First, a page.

That said, this is a Ninja so the actual fun begins only past 7,000rpm. From then on there's a relentless surge to the horizon that quite frankly, is addictive. The 0-60kmph time of 2.45s and a 0-100kmph sprint in 5.4s tells the tale of just how quickly the bike accelerates, faster than any other bike in the segment.
While the performance is astounding the Ninja also impresses with is fuel economy too. In the city, it returned 25.5kmpl while on the highway it delivered 32.4kmpl.
Ride and handling
The Ninja 400 employs an all-new tubular steel trellis frame that's stronger yet lighter than the 300's diamond type chassis. The front forks are also beefier, at 41mm while the Uni-track, gas-charged monoshock at the rear is adjustable for preload. For its intent, the Ninja 400's ride quality is pliant and it remains unfazed by potholes or undulations. Given its 140mm ground clearance, however, you might want to exercise caution over very tall speed breakers or even while tackling moon sized craters, especially when riding two up.
Don't let the comfortable ride fool you though. This Ninja 400 is an absolute joy to ride around corners. The steering geometry, first of all, is sharper with a 24.7 degree rake and the short wheel base at 1,370mm makes it super flickable as well. But this hasn't come at the cost of mid-corner stability thanks to the longer swingarm. These attributes along with the feedback-rich chassis and Dunlop Sportmax tyres makes the Ninja 400 a poised and precise corner carver. The bike eggs you corner harder and harder, that's how communicative the bike is. I had a big smile on my face all the time and the confidence that this baby Ninja instills is what made it so much fun.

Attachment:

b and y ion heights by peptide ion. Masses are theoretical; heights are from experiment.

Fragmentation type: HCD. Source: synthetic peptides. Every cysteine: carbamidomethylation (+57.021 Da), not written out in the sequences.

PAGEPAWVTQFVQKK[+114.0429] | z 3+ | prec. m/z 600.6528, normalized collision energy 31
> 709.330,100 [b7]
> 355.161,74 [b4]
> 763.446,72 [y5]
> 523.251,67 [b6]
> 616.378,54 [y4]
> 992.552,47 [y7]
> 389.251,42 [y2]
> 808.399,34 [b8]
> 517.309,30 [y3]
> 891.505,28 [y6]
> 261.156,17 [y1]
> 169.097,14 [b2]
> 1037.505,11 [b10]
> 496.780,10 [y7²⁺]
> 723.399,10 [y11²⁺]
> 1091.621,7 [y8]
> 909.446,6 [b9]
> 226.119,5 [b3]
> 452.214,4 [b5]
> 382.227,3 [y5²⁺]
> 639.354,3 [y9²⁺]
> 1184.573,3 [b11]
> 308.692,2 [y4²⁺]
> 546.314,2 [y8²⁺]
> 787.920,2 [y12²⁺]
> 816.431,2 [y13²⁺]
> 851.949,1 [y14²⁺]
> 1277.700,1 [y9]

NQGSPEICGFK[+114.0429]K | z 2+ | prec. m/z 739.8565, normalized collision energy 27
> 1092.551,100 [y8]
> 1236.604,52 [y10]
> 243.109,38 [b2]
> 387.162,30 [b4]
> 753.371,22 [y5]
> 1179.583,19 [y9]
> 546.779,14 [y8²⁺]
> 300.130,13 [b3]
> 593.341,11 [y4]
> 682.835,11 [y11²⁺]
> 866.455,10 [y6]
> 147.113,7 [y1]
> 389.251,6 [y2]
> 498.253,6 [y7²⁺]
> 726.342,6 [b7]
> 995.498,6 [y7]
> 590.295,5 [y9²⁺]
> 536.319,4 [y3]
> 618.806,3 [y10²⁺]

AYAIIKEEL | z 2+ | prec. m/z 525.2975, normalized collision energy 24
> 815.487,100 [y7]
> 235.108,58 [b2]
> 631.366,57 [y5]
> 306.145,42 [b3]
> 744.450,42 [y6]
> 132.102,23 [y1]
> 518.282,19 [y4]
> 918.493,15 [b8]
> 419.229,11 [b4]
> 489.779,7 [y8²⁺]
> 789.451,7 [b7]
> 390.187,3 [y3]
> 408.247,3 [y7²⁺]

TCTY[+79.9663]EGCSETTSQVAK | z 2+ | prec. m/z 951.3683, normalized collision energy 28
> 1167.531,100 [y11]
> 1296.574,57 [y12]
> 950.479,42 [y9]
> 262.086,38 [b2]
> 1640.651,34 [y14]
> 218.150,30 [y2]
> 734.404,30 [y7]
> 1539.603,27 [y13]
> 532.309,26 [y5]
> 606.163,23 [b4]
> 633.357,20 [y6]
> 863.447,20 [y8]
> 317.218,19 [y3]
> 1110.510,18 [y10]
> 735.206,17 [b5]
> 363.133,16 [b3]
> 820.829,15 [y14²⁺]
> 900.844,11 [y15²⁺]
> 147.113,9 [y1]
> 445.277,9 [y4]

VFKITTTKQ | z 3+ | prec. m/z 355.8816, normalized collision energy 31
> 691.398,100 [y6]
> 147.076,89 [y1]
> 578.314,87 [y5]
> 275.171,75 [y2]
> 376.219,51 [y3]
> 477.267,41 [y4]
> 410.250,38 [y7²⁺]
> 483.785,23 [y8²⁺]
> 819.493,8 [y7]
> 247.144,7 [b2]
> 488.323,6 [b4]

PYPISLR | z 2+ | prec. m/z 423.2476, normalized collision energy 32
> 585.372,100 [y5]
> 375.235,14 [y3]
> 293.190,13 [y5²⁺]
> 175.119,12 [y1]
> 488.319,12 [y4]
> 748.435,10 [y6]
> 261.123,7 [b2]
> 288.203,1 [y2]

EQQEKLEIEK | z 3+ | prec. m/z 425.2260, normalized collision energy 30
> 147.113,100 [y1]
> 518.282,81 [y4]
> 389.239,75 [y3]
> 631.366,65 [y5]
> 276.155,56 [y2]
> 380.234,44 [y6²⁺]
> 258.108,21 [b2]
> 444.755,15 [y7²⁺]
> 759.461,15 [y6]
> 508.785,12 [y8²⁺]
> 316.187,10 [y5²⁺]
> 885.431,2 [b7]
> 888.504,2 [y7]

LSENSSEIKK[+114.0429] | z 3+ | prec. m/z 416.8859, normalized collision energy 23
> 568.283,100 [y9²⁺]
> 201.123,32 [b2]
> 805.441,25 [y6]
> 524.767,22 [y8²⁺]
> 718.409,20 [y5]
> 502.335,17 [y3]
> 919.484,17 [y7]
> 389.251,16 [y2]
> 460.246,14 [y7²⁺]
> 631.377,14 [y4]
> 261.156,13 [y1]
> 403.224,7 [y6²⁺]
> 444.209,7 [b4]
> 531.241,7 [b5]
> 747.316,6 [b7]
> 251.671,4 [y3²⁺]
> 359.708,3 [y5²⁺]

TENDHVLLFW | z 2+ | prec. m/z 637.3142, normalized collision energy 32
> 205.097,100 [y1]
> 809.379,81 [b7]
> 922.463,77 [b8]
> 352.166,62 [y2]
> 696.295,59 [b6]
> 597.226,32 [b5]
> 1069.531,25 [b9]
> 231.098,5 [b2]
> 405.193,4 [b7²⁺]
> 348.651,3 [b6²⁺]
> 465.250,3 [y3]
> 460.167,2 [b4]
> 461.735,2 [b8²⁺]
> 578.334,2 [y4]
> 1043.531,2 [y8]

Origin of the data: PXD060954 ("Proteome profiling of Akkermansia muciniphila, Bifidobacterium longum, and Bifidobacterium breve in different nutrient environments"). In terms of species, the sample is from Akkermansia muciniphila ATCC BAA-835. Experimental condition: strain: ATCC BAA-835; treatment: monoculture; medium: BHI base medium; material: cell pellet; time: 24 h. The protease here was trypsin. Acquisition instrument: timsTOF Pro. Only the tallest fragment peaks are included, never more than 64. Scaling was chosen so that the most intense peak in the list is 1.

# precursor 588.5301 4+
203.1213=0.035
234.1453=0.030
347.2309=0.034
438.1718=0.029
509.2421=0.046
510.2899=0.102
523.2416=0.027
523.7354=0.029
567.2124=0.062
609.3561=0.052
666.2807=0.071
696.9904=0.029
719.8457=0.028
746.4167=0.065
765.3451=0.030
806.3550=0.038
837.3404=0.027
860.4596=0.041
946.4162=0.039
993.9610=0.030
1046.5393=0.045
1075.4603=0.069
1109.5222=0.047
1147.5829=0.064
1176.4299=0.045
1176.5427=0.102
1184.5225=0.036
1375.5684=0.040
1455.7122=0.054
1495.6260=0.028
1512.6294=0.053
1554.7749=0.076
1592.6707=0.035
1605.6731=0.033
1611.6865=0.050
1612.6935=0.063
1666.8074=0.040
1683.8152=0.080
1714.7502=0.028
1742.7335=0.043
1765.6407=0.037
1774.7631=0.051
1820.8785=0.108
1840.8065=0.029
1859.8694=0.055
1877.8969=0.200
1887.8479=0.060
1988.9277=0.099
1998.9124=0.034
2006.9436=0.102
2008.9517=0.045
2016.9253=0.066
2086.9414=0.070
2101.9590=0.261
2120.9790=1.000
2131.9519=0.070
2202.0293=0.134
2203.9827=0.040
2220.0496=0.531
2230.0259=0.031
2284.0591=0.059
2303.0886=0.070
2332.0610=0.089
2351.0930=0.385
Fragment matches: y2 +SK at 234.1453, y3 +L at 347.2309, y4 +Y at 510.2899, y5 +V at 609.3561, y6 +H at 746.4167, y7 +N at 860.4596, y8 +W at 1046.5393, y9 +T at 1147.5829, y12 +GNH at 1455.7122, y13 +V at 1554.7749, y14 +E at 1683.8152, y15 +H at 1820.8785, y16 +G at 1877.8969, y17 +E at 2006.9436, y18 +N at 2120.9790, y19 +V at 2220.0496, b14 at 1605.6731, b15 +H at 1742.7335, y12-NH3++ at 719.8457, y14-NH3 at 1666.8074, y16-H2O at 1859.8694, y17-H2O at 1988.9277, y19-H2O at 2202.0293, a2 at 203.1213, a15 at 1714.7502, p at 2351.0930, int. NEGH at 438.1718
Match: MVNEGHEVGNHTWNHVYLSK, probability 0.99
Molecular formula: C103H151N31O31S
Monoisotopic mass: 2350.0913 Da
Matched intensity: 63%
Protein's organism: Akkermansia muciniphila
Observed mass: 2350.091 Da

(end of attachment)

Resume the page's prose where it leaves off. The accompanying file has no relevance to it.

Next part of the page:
The 310mm petal discs and sem-floating Nissin calipers offer strong bite, helping the bike shed speed rapidly to come to a standstill from 80kmph in 3 seconds flat. There's good feedback and progression through the levers as well and the added safety net of ABS is like the gurdian angel watching over you.
The Ninja 400 proves to be a fantastic beginner motorcycle and its friendly character allows riders of varying experience to simply hop on and go for it. It looks good, rides well on our roads and is comfortable over long distances as well. To me, the Ninja's handling is what appeals the most. I love it for the ease with which you can flow from corner to corner and it'll have your back and let you correct, a messed up cornering line.
It's a motorcycle that I'd recommend to someone who'd like to develop riding skills but there's one caveat that stops me. The astronomical Rs 5.75 lakh (OTR Mumbai) price. At that lofty perch, the Ninja 400 is tantalisingly close to the Kawasaki Z650, another sweet motorcycle with a lot more power.
I really hope Kawasaki India finds a way to localise the Ninja 400's parts and drop the price significantly, by over a lakh at least. That'd make a really good bike, accessible.
Images by Anis Shaikh